IoT Doorman: Eye-Controlled Door For A Girl With Cerebral Palsy

Kyleigh has an eye-controlled computer on her wheelchair but something as simple as her bedroom door was still beyond her reach… until now! [Bill Binko], recently filmed a demo of an automatic, IoT door opener built for the young girl with cerebral palsy. [Bill] is a co-founder of ATMakers, an organization that enables makers interested in assistive technologies to collaborate with users to improve quality of life.

Using her eye tracking tablet (PRC Device), Kyleigh has two new icons that make the relevant call to a website, pushing a simple command to either open or close her bedroom door. The device attached to the door uses an Adafruit M0 WiFi Feather board, a DC stepper motor and wheel, a UBEC buck converter, and a potentiometer.

Since other family members are also going to be opening and closing the door, there’s potentiometer which measures the door position for proper operation next time Kyleigh wishes to use the door. The installation also maintains a fairly inconspicuous profile for the assistance it gives — the ‘brain’ is enclosed in a small box on the door, with the motor only slightly larger on the door’s base.

[Bill] believes the project has a few quibbles and wants to work out a smaller wait before the open/close process is executed and optimizing the open/close speed. You have to check out the video below to see that it works really really. We’re also excited to see Kyleigh using her gaze control to talk to an Amazon Echo. [Bill] foresee a door control improvement that links it to Alexa. And how much did it cost to improve the quality of life for this young girl? $70.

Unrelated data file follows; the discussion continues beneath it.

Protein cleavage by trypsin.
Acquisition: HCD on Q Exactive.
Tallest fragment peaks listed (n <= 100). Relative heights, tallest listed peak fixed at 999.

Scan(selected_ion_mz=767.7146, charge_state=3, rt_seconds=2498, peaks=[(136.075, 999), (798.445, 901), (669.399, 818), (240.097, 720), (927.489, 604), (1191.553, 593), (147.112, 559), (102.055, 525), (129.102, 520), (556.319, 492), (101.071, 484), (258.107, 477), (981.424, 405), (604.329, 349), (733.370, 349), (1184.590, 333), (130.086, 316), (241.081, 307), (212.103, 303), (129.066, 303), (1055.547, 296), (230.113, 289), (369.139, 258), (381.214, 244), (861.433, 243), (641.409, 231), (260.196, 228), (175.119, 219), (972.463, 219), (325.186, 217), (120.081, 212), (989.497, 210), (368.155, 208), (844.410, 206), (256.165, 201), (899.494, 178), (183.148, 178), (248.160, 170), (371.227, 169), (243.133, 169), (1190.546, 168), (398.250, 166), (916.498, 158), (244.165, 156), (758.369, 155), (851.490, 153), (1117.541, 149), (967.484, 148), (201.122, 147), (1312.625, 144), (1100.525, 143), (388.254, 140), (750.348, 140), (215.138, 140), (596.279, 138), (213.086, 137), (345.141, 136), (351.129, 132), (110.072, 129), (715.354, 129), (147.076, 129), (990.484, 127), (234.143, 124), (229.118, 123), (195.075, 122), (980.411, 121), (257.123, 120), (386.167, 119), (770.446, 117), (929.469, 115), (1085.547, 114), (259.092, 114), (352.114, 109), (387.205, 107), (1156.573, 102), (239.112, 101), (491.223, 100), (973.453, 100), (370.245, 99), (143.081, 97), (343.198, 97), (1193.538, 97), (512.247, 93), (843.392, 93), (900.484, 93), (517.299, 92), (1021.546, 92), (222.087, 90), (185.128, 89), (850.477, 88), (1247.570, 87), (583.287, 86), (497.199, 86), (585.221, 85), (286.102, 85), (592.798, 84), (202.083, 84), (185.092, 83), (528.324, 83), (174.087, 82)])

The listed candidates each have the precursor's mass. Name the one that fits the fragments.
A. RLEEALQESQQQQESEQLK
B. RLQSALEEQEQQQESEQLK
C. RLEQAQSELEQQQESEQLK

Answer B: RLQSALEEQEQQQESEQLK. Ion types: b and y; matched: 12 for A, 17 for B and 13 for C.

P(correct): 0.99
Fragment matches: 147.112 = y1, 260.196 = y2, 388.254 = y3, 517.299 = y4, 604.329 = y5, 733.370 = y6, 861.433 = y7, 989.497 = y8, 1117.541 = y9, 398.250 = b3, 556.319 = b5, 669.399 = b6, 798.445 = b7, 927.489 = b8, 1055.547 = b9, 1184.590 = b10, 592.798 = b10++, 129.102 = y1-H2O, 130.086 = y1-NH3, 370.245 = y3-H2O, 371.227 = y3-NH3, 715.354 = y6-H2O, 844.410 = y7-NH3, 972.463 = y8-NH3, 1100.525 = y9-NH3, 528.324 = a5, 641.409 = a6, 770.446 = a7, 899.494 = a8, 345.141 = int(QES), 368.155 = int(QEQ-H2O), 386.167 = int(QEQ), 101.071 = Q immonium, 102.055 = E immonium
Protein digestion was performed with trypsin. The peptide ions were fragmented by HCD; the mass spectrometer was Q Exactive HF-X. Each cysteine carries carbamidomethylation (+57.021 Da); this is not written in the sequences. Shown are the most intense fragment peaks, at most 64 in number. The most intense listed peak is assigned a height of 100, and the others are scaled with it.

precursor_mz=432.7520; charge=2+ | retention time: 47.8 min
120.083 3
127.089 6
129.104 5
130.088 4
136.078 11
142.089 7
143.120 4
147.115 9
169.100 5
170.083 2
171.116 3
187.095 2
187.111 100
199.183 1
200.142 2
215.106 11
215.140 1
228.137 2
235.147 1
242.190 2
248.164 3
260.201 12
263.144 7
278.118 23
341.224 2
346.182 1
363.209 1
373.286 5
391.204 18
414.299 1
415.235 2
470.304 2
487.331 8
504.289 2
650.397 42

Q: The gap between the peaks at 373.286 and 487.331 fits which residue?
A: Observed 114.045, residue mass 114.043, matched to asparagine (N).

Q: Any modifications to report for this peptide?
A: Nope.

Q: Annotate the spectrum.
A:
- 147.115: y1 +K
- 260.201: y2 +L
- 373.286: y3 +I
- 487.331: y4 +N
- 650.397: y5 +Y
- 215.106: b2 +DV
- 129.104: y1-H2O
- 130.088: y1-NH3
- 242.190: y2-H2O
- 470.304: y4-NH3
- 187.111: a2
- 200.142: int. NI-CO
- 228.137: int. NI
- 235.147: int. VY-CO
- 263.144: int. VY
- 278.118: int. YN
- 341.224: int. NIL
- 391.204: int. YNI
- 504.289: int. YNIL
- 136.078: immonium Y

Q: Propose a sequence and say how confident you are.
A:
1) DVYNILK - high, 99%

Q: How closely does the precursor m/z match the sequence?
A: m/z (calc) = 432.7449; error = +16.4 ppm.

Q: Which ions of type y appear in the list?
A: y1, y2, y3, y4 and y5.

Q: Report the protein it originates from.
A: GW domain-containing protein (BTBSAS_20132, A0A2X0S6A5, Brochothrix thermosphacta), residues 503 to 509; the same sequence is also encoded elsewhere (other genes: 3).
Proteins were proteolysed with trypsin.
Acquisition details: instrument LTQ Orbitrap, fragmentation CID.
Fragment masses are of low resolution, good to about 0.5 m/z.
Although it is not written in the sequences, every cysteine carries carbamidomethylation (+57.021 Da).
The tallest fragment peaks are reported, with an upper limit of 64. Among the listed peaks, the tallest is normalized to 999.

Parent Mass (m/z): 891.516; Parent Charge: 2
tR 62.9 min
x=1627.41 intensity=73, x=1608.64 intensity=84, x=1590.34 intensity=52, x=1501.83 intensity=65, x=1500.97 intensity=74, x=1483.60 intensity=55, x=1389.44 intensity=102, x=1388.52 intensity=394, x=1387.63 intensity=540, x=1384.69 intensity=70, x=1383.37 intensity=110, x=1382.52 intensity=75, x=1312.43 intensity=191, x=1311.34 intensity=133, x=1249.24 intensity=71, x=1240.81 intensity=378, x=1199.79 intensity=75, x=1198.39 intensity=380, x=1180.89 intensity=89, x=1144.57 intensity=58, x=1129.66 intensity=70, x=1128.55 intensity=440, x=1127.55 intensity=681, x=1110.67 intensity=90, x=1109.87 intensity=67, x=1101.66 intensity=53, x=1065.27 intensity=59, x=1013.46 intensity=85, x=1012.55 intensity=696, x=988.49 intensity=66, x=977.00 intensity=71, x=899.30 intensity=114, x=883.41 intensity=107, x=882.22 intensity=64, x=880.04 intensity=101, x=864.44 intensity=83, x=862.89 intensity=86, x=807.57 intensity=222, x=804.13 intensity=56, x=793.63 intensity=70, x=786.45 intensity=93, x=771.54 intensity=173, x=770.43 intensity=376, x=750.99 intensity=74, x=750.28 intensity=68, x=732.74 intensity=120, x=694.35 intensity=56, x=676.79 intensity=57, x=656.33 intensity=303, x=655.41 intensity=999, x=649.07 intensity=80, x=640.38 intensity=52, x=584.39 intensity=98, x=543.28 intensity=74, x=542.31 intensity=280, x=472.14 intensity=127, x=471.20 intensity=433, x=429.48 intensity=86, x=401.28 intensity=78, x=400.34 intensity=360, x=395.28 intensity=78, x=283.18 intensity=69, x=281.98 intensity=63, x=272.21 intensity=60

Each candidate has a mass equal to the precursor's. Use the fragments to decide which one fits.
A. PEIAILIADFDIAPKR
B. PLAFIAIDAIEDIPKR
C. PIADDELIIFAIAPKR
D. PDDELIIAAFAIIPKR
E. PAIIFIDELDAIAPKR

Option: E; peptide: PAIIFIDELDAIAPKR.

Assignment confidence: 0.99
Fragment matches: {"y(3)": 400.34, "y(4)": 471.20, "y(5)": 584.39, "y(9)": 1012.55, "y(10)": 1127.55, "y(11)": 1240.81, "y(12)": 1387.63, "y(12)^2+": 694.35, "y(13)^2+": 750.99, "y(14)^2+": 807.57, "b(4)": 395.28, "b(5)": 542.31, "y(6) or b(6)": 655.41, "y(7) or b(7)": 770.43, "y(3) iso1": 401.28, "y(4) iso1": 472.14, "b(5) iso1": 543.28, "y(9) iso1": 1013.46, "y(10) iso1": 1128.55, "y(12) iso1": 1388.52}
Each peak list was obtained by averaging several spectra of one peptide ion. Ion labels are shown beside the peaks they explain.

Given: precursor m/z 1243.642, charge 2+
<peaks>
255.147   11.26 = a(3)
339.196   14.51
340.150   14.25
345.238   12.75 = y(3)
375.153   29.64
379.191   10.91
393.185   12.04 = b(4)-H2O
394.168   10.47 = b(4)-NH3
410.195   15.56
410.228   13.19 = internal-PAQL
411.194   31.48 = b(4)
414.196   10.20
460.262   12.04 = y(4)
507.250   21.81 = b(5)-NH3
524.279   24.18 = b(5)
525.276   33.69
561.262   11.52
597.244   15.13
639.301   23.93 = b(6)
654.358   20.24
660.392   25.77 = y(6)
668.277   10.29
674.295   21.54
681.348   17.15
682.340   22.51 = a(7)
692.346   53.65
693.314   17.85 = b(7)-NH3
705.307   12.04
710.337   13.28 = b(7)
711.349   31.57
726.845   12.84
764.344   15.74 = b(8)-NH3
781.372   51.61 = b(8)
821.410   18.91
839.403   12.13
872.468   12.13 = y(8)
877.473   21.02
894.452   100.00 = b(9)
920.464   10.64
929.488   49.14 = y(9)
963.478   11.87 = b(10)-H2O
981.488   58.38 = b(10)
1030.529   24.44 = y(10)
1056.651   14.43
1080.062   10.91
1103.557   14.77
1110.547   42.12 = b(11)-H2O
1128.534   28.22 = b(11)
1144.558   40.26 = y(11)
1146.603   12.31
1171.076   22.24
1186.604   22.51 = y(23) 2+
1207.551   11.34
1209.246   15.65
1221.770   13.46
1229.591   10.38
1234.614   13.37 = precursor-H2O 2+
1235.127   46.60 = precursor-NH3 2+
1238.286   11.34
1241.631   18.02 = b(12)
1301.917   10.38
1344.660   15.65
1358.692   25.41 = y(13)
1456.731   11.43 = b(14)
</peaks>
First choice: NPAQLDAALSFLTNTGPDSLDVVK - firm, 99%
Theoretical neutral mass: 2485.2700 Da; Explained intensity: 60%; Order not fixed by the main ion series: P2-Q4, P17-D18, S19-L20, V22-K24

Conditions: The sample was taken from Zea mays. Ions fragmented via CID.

We love seeing makers help people, and cannot wait to see what 2018 will bring! If you’re looking for more inspiration, don’t miss the eye-controlled wheelchair project called Eyedrivomatic which won the 2015 Hackaday Prize. There’s also the top Assistive Technology projects from the Hackaday Prize.

[Thanks for the tip, jme!]

11 thoughts on “IoT Doorman: Eye-Controlled Door For A Girl With Cerebral Palsy

  1. Now THAT is awesome! What a glorious smile on that kiddo’s face! Anything that makes a child happy is is good in my book, and anything that makes a special needs child happy and benefits their life is even better. :)

    Oh, and there’s also the thought of how this sort of thing could benefit me as my own illnesses progress.

  2. This is making me cry. Nothing is more powerful than independence and such a simple thing for us is undoubtedly a huge pain in Kyleigh’s life. I’m so happy that someone has solved this one frustration for this girl. Thank you for showing me this

  3. This is great. Chronic illness can be tough- almost paralyzes you at times. This reminds me of my sister. She stayed out sick from school longer than others growing up because she felt she should be in great shape to return to handling her responsibilities effectively and efficiently. Pissed people off but she had a way of showing that it wasn’t in vain. Just like this young lady here, getting back on the horse and undoubtedly learning to take the reigns is most therapeutic! I love that we can all appreciate the value of evolving.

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